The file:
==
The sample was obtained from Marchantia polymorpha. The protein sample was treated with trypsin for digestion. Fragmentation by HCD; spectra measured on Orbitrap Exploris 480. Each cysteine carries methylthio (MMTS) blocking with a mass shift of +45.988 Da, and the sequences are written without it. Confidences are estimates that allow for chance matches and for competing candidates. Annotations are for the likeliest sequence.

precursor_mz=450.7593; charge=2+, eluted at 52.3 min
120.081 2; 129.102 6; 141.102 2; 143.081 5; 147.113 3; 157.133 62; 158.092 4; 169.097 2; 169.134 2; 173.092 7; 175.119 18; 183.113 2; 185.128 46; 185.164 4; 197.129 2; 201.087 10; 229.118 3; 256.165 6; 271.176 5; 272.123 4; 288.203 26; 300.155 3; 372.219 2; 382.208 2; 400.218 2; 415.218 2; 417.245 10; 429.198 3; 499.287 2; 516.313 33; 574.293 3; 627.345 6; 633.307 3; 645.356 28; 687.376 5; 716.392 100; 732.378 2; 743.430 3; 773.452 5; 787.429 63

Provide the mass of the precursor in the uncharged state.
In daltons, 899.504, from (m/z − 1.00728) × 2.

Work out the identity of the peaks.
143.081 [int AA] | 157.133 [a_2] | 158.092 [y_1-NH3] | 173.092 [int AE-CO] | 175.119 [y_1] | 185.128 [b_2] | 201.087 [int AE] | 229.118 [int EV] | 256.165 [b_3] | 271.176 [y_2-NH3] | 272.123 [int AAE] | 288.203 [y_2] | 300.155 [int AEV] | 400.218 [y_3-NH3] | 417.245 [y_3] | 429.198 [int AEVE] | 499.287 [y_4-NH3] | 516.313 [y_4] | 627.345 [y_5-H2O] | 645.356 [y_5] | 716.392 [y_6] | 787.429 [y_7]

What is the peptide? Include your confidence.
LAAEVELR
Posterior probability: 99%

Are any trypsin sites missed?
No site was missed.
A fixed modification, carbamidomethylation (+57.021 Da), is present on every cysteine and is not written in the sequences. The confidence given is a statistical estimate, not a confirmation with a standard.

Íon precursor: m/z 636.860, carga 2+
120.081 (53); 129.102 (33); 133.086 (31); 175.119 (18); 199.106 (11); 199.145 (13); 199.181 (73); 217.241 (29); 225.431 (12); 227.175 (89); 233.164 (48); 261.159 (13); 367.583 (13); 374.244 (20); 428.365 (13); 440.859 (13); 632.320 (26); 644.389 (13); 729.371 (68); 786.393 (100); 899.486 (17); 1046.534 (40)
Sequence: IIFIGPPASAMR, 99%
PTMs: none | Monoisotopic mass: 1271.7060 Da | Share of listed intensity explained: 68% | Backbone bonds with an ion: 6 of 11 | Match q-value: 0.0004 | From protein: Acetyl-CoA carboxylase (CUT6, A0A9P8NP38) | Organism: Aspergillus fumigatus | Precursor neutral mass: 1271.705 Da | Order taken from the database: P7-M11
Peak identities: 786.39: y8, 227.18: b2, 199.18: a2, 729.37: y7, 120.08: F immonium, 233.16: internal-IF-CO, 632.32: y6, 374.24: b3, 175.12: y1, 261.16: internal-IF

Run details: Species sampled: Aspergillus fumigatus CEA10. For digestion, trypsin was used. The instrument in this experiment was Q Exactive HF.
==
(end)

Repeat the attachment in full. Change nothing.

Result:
The sample was obtained from Marchantia polymorpha. The protein sample was treated with trypsin for digestion. Fragmentation by HCD; spectra measured on Orbitrap Exploris 480. Each cysteine carries methylthio (MMTS) blocking with a mass shift of +45.988 Da, and the sequences are written without it. Confidences are estimates that allow for chance matches and for competing candidates. Annotations are for the likeliest sequence.

precursor_mz=450.7593; charge=2+, eluted at 52.3 min
120.081 2; 129.102 6; 141.102 2; 143.081 5; 147.113 3; 157.133 62; 158.092 4; 169.097 2; 169.134 2; 173.092 7; 175.119 18; 183.113 2; 185.128 46; 185.164 4; 197.129 2; 201.087 10; 229.118 3; 256.165 6; 271.176 5; 272.123 4; 288.203 26; 300.155 3; 372.219 2; 382.208 2; 400.218 2; 415.218 2; 417.245 10; 429.198 3; 499.287 2; 516.313 33; 574.293 3; 627.345 6; 633.307 3; 645.356 28; 687.376 5; 716.392 100; 732.378 2; 743.430 3; 773.452 5; 787.429 63

Provide the mass of the precursor in the uncharged state.
In daltons, 899.504, from (m/z − 1.00728) × 2.

Work out the identity of the peaks.
143.081 [int AA] | 157.133 [a_2] | 158.092 [y_1-NH3] | 173.092 [int AE-CO] | 175.119 [y_1] | 185.128 [b_2] | 201.087 [int AE] | 229.118 [int EV] | 256.165 [b_3] | 271.176 [y_2-NH3] | 272.123 [int AAE] | 288.203 [y_2] | 300.155 [int AEV] | 400.218 [y_3-NH3] | 417.245 [y_3] | 429.198 [int AEVE] | 499.287 [y_4-NH3] | 516.313 [y_4] | 627.345 [y_5-H2O] | 645.356 [y_5] | 716.392 [y_6] | 787.429 [y_7]

What is the peptide? Include your confidence.
LAAEVELR
Posterior probability: 99%

Are any trypsin sites missed?
No site was missed.
A fixed modification, carbamidomethylation (+57.021 Da), is present on every cysteine and is not written in the sequences. The confidence given is a statistical estimate, not a confirmation with a standard.

Íon precursor: m/z 636.860, carga 2+
120.081 (53); 129.102 (33); 133.086 (31); 175.119 (18); 199.106 (11); 199.145 (13); 199.181 (73); 217.241 (29); 225.431 (12); 227.175 (89); 233.164 (48); 261.159 (13); 367.583 (13); 374.244 (20); 428.365 (13); 440.859 (13); 632.320 (26); 644.389 (13); 729.371 (68); 786.393 (100); 899.486 (17); 1046.534 (40)
Sequence: IIFIGPPASAMR, 99%
PTMs: none | Monoisotopic mass: 1271.7060 Da | Share of listed intensity explained: 68% | Backbone bonds with an ion: 6 of 11 | Match q-value: 0.0004 | From protein: Acetyl-CoA carboxylase (CUT6, A0A9P8NP38) | Organism: Aspergillus fumigatus | Precursor neutral mass: 1271.705 Da | Order taken from the database: P7-M11
Peak identities: 786.39: y8, 227.18: b2, 199.18: a2, 729.37: y7, 120.08: F immonium, 233.16: internal-IF-CO, 632.32: y6, 374.24: b3, 175.12: y1, 261.16: internal-IF

Run details: Species sampled: Aspergillus fumigatus CEA10. For digestion, trypsin was used. The instrument in this experiment was Q Exactive HF.